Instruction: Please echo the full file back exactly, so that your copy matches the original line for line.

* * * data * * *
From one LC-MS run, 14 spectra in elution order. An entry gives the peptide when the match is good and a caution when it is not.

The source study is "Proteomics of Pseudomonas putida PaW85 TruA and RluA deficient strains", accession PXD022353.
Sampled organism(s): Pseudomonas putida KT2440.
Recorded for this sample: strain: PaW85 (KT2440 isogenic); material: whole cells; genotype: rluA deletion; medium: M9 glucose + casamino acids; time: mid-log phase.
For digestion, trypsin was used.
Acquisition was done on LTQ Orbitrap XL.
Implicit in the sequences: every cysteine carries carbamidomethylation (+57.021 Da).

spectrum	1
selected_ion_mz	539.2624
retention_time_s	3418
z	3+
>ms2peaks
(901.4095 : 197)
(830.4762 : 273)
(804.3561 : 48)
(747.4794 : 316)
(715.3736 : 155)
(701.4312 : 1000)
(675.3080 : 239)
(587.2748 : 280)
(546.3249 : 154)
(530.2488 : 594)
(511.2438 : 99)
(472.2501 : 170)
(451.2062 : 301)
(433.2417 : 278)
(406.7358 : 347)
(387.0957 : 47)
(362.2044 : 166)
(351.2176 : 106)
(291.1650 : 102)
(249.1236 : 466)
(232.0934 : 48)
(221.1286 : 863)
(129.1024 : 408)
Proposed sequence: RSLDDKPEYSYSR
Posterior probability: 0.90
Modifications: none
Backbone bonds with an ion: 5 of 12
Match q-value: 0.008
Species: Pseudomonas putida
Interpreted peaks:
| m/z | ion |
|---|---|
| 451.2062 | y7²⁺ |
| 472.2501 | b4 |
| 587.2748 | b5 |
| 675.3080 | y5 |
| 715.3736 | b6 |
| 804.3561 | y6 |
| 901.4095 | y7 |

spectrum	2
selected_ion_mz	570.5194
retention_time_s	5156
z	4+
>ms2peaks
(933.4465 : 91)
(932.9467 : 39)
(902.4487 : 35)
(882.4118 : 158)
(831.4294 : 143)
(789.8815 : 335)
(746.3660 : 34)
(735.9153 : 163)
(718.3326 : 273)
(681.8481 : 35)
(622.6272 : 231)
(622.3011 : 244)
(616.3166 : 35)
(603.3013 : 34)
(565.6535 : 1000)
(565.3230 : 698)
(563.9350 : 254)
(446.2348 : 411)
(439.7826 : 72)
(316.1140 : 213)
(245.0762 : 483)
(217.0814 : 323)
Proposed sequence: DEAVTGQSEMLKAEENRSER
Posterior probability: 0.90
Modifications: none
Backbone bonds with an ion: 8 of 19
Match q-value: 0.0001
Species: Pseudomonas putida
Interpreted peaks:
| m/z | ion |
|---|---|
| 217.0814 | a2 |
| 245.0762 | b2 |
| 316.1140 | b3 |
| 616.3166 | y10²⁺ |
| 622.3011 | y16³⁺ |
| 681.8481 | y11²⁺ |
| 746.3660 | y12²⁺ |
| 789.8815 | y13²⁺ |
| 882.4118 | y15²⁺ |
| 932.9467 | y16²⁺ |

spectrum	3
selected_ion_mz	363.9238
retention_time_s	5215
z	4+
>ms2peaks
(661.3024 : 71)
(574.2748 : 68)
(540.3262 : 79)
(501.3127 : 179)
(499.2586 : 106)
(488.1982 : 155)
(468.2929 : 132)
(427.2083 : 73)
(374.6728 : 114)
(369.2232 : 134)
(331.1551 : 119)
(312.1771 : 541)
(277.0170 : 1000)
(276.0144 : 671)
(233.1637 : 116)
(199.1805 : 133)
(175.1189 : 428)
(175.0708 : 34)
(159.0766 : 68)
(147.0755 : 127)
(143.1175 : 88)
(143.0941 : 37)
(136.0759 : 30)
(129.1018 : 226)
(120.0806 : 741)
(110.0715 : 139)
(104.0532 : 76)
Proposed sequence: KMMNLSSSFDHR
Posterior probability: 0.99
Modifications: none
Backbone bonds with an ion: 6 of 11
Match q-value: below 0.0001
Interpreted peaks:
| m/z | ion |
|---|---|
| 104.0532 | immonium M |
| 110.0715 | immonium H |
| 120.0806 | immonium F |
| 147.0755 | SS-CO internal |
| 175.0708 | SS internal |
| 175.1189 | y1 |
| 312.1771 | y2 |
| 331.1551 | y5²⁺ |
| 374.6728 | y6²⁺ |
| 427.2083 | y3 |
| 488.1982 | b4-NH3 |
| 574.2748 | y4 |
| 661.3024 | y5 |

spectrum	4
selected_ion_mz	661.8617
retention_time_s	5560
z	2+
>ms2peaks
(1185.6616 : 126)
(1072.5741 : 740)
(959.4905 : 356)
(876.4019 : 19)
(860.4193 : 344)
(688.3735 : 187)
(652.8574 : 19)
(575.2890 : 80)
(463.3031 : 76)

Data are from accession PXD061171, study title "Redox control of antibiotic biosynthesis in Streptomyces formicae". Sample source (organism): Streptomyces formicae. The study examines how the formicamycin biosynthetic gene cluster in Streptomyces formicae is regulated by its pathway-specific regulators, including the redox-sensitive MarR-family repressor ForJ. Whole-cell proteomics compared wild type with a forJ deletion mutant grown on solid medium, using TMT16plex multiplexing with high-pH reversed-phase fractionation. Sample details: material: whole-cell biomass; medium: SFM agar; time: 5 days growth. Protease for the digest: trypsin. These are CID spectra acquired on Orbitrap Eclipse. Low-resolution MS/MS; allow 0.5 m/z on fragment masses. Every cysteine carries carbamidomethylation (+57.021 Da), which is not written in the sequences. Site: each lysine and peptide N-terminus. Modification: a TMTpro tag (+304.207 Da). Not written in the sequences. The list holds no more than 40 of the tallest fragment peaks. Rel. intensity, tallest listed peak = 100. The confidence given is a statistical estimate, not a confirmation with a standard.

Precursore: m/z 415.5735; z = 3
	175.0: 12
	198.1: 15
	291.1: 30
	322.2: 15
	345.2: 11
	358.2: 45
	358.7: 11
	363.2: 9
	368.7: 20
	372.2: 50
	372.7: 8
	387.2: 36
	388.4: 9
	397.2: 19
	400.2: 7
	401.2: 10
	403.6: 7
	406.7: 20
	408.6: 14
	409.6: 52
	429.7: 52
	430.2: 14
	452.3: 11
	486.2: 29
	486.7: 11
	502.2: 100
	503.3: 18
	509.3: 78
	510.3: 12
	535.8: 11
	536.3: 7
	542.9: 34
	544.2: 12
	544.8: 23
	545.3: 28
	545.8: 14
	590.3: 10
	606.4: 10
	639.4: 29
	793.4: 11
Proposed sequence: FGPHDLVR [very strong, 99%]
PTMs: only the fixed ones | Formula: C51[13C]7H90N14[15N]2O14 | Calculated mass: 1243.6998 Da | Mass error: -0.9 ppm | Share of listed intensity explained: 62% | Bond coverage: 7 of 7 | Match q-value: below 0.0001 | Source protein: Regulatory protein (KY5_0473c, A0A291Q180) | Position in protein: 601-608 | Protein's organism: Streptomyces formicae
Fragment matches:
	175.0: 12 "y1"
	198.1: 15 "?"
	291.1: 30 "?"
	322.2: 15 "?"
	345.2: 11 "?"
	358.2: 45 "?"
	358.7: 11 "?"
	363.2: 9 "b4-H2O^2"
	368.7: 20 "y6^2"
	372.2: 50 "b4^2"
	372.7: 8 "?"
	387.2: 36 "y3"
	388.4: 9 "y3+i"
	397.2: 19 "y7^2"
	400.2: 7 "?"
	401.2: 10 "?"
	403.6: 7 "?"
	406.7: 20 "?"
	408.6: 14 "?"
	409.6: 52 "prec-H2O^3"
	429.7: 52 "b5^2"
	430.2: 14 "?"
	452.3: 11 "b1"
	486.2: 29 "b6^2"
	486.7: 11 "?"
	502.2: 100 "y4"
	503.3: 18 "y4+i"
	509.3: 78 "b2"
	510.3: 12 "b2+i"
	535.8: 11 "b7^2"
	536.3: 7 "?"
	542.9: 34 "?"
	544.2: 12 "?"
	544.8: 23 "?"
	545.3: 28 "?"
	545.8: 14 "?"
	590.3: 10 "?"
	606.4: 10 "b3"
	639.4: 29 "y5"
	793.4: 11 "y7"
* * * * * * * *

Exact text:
From one LC-MS run, 14 spectra in elution order. An entry gives the peptide when the match is good and a caution when it is not.

The source study is "Proteomics of Pseudomonas putida PaW85 TruA and RluA deficient strains", accession PXD022353.
Sampled organism(s): Pseudomonas putida KT2440.
Recorded for this sample: strain: PaW85 (KT2440 isogenic); material: whole cells; genotype: rluA deletion; medium: M9 glucose + casamino acids; time: mid-log phase.
For digestion, trypsin was used.
Acquisition was done on LTQ Orbitrap XL.
Implicit in the sequences: every cysteine carries carbamidomethylation (+57.021 Da).

spectrum	1
selected_ion_mz	539.2624
retention_time_s	3418
z	3+
>ms2peaks
(901.4095 : 197)
(830.4762 : 273)
(804.3561 : 48)
(747.4794 : 316)
(715.3736 : 155)
(701.4312 : 1000)
(675.3080 : 239)
(587.2748 : 280)
(546.3249 : 154)
(530.2488 : 594)
(511.2438 : 99)
(472.2501 : 170)
(451.2062 : 301)
(433.2417 : 278)
(406.7358 : 347)
(387.0957 : 47)
(362.2044 : 166)
(351.2176 : 106)
(291.1650 : 102)
(249.1236 : 466)
(232.0934 : 48)
(221.1286 : 863)
(129.1024 : 408)
Proposed sequence: RSLDDKPEYSYSR
Posterior probability: 0.90
Modifications: none
Backbone bonds with an ion: 5 of 12
Match q-value: 0.008
Species: Pseudomonas putida
Interpreted peaks:
| m/z | ion |
|---|---|
| 451.2062 | y7²⁺ |
| 472.2501 | b4 |
| 587.2748 | b5 |
| 675.3080 | y5 |
| 715.3736 | b6 |
| 804.3561 | y6 |
| 901.4095 | y7 |

spectrum	2
selected_ion_mz	570.5194
retention_time_s	5156
z	4+
>ms2peaks
(933.4465 : 91)
(932.9467 : 39)
(902.4487 : 35)
(882.4118 : 158)
(831.4294 : 143)
(789.8815 : 335)
(746.3660 : 34)
(735.9153 : 163)
(718.3326 : 273)
(681.8481 : 35)
(622.6272 : 231)
(622.3011 : 244)
(616.3166 : 35)
(603.3013 : 34)
(565.6535 : 1000)
(565.3230 : 698)
(563.9350 : 254)
(446.2348 : 411)
(439.7826 : 72)
(316.1140 : 213)
(245.0762 : 483)
(217.0814 : 323)
Proposed sequence: DEAVTGQSEMLKAEENRSER
Posterior probability: 0.90
Modifications: none
Backbone bonds with an ion: 8 of 19
Match q-value: 0.0001
Species: Pseudomonas putida
Interpreted peaks:
| m/z | ion |
|---|---|
| 217.0814 | a2 |
| 245.0762 | b2 |
| 316.1140 | b3 |
| 616.3166 | y10²⁺ |
| 622.3011 | y16³⁺ |
| 681.8481 | y11²⁺ |
| 746.3660 | y12²⁺ |
| 789.8815 | y13²⁺ |
| 882.4118 | y15²⁺ |
| 932.9467 | y16²⁺ |

spectrum	3
selected_ion_mz	363.9238
retention_time_s	5215
z	4+
>ms2peaks
(661.3024 : 71)
(574.2748 : 68)
(540.3262 : 79)
(501.3127 : 179)
(499.2586 : 106)
(488.1982 : 155)
(468.2929 : 132)
(427.2083 : 73)
(374.6728 : 114)
(369.2232 : 134)
(331.1551 : 119)
(312.1771 : 541)
(277.0170 : 1000)
(276.0144 : 671)
(233.1637 : 116)
(199.1805 : 133)
(175.1189 : 428)
(175.0708 : 34)
(159.0766 : 68)
(147.0755 : 127)
(143.1175 : 88)
(143.0941 : 37)
(136.0759 : 30)
(129.1018 : 226)
(120.0806 : 741)
(110.0715 : 139)
(104.0532 : 76)
Proposed sequence: KMMNLSSSFDHR
Posterior probability: 0.99
Modifications: none
Backbone bonds with an ion: 6 of 11
Match q-value: below 0.0001
Interpreted peaks:
| m/z | ion |
|---|---|
| 104.0532 | immonium M |
| 110.0715 | immonium H |
| 120.0806 | immonium F |
| 147.0755 | SS-CO internal |
| 175.0708 | SS internal |
| 175.1189 | y1 |
| 312.1771 | y2 |
| 331.1551 | y5²⁺ |
| 374.6728 | y6²⁺ |
| 427.2083 | y3 |
| 488.1982 | b4-NH3 |
| 574.2748 | y4 |
| 661.3024 | y5 |

spectrum	4
selected_ion_mz	661.8617
retention_time_s	5560
z	2+
>ms2peaks
(1185.6616 : 126)
(1072.5741 : 740)
(959.4905 : 356)
(876.4019 : 19)
(860.4193 : 344)
(688.3735 : 187)
(652.8574 : 19)
(575.2890 : 80)
(463.3031 : 76)

Data are from accession PXD061171, study title "Redox control of antibiotic biosynthesis in Streptomyces formicae". Sample source (organism): Streptomyces formicae. The study examines how the formicamycin biosynthetic gene cluster in Streptomyces formicae is regulated by its pathway-specific regulators, including the redox-sensitive MarR-family repressor ForJ. Whole-cell proteomics compared wild type with a forJ deletion mutant grown on solid medium, using TMT16plex multiplexing with high-pH reversed-phase fractionation. Sample details: material: whole-cell biomass; medium: SFM agar; time: 5 days growth. Protease for the digest: trypsin. These are CID spectra acquired on Orbitrap Eclipse. Low-resolution MS/MS; allow 0.5 m/z on fragment masses. Every cysteine carries carbamidomethylation (+57.021 Da), which is not written in the sequences. Site: each lysine and peptide N-terminus. Modification: a TMTpro tag (+304.207 Da). Not written in the sequences. The list holds no more than 40 of the tallest fragment peaks. Rel. intensity, tallest listed peak = 100. The confidence given is a statistical estimate, not a confirmation with a standard.

Precursore: m/z 415.5735; z = 3
	175.0: 12
	198.1: 15
	291.1: 30
	322.2: 15
	345.2: 11
	358.2: 45
	358.7: 11
	363.2: 9
	368.7: 20
	372.2: 50
	372.7: 8
	387.2: 36
	388.4: 9
	397.2: 19
	400.2: 7
	401.2: 10
	403.6: 7
	406.7: 20
	408.6: 14
	409.6: 52
	429.7: 52
	430.2: 14
	452.3: 11
	486.2: 29
	486.7: 11
	502.2: 100
	503.3: 18
	509.3: 78
	510.3: 12
	535.8: 11
	536.3: 7
	542.9: 34
	544.2: 12
	544.8: 23
	545.3: 28
	545.8: 14
	590.3: 10
	606.4: 10
	639.4: 29
	793.4: 11
Proposed sequence: FGPHDLVR [very strong, 99%]
PTMs: only the fixed ones | Formula: C51[13C]7H90N14[15N]2O14 | Calculated mass: 1243.6998 Da | Mass error: -0.9 ppm | Share of listed intensity explained: 62% | Bond coverage: 7 of 7 | Match q-value: below 0.0001 | Source protein: Regulatory protein (KY5_0473c, A0A291Q180) | Position in protein: 601-608 | Protein's organism: Streptomyces formicae
Fragment matches:
	175.0: 12 "y1"
	198.1: 15 "?"
	291.1: 30 "?"
	322.2: 15 "?"
	345.2: 11 "?"
	358.2: 45 "?"
	358.7: 11 "?"
	363.2: 9 "b4-H2O^2"
	368.7: 20 "y6^2"
	372.2: 50 "b4^2"
	372.7: 8 "?"
	387.2: 36 "y3"
	388.4: 9 "y3+i"
	397.2: 19 "y7^2"
	400.2: 7 "?"
	401.2: 10 "?"
	403.6: 7 "?"
	406.7: 20 "?"
	408.6: 14 "?"
	409.6: 52 "prec-H2O^3"
	429.7: 52 "b5^2"
	430.2: 14 "?"
	452.3: 11 "b1"
	486.2: 29 "b6^2"
	486.7: 11 "?"
	502.2: 100 "y4"
	503.3: 18 "y4+i"
	509.3: 78 "b2"
	510.3: 12 "b2+i"
	535.8: 11 "b7^2"
	536.3: 7 "?"
	542.9: 34 "?"
	544.2: 12 "?"
	544.8: 23 "?"
	545.3: 28 "?"
	545.8: 14 "?"
	590.3: 10 "?"
	606.4: 10 "b3"
	639.4: 29 "y5"
	793.4: 11 "y7"